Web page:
Correcting a prejudice regarding high-energy nuclear collisions

August 7, 2006, feature

At the end of next year, CERN’s Large Hadron Collider (LHC) is scheduled to go online. Already, there are four major experiments planned and one of them, ALICE, is dedicated to the study of heavy-ion collisions. Rudolph Hwa, a professor at the University of Oregon, says that the objective of a heavy-ion collider is to produce quark-gluon plasma (QGP), which is thought to be the matter existent at the beginning of the universe, just after the Big Bang.

Hwa’s interest in the scheduled experiments at LHC is related to a Letter published July 26 in Physical Review Letters. Together with his collaborator, Chunbin Yang at Hua-Zhong Normal University in the People’s Republic of China, Hwa has written a paper, titled “Proton Enhancement at Large pT at the CERN Large Hadron Collider without Structure in Associated-Particle Distribution,” describing a way to determine how quarks and gluons turn into hadrons.

“There is no way to detect the quarks or gluons directly,” Hwa explains to “But they turn into hadrons — protons and pions — and these we can detect. That step in between is called hadronization.”

Hwa says that “there are two possible ways that hadronization can occur: fragmentation and recombination.”

Hwa explains that fragmentation is the conventional wisdom. “It’s been tested in other experiments where the colliding particles are electrons or protons and where no QGP has been produced. It’s been applied to heavy-ion collisions at LHC.” He pauses. “But if a super-dense medium like a QGP can be created at LHC, fragmentation may not be the most important process in certain regions.”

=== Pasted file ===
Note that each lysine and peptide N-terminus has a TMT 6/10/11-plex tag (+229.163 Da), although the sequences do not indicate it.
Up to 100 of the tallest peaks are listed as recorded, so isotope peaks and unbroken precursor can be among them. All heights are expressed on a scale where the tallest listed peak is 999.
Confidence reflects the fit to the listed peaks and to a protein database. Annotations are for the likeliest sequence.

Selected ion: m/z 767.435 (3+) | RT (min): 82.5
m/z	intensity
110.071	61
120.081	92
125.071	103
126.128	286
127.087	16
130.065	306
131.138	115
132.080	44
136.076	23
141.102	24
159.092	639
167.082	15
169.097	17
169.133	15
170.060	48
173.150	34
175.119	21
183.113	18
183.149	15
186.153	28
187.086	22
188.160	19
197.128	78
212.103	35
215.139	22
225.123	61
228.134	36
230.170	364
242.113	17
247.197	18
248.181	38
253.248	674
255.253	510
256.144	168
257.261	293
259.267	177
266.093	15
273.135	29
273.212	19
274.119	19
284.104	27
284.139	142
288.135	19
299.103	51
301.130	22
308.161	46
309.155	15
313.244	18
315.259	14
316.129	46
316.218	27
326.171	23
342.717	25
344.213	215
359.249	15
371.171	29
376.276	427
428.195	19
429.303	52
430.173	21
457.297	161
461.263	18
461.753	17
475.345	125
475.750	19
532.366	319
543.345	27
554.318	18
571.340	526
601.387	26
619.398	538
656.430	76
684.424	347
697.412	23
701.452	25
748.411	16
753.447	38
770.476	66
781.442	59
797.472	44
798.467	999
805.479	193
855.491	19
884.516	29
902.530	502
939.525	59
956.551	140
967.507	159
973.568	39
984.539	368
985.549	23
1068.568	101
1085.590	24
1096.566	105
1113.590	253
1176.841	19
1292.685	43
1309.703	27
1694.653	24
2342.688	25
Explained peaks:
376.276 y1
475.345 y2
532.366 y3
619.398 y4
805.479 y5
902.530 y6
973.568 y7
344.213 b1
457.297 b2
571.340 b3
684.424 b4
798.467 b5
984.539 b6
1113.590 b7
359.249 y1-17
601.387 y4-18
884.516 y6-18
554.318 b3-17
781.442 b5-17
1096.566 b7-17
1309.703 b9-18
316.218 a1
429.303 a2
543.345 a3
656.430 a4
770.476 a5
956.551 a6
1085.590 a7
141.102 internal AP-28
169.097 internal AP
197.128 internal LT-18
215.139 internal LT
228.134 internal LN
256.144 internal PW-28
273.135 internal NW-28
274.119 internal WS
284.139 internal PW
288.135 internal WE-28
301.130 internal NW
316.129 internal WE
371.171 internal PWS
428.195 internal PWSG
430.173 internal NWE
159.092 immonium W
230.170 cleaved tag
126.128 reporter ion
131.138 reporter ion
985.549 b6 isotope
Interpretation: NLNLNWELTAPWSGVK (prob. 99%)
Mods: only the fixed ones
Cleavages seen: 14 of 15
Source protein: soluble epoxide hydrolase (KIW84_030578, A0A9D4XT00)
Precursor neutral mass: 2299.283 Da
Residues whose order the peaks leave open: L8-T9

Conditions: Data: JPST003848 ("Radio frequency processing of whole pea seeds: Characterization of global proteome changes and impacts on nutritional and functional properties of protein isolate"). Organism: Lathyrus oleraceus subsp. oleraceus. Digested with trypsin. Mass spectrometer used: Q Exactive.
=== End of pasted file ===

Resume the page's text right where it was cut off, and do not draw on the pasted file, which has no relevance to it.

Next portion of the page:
Hwa and Yang see a different possibility. “We question whether another mechanism is more relevant — recombination.” Explains Hwa: “The paper attempts to correct a prejudice in the conventional thinking about multiparticle production in high-energy nuclear collisions. When the density of jets produced is high, the recombination of shower quarks in adjacent jets can be the dominant process in hadronization.”

The Letter also explains how ALICE experimenters could possibly determine which mechanism is the correct explanation for hadronization. By analyzing the results of the experiment, it should be possible to determine the correct scenario by the ratio of pions to protons produced. “In the case of fragmentation,” says Hwa, “you would see more pions than protons. In the case of recombination, the opposite is true. You would detect more protons than pions.”

Hwa and Yang’s Letter also points out a notable lack of associated particles distinguished from the background in the recombination scenario: “With fragmentation, you see a particle coming out identified as a trigger and find that there are other particles associated with it. With recombination, we predict that the associated particles will be indistinguishable from the background.”

“Our paper is mostly academic,” explains Hwa, “with little significant societal impact. Hadronization is only the final part of the overall process in a heavy-ion collision. But it is necessary to understand it properly in order to determine what is going on in the middle of this small but very dense medium. We are trying to say that it is possible that something different may be happening in the last step. Something different from the conventional wisdom.”

Hwa hopes that the ideas in his and Yang’s Letter will be considered when the data from the experiments at LHC are analyzed two or three years down the road. “This is a technical point,” explains Hwa, “but if you don’t know the process, how will you be able to know reliably what goes on inside the quark-gluon plasma?”

And, after all, learning about quark-gluon plasma is the point of the experiments on heavy-ion collisions at the CERN LHC.

By Miranda Marquit, Copyright 2006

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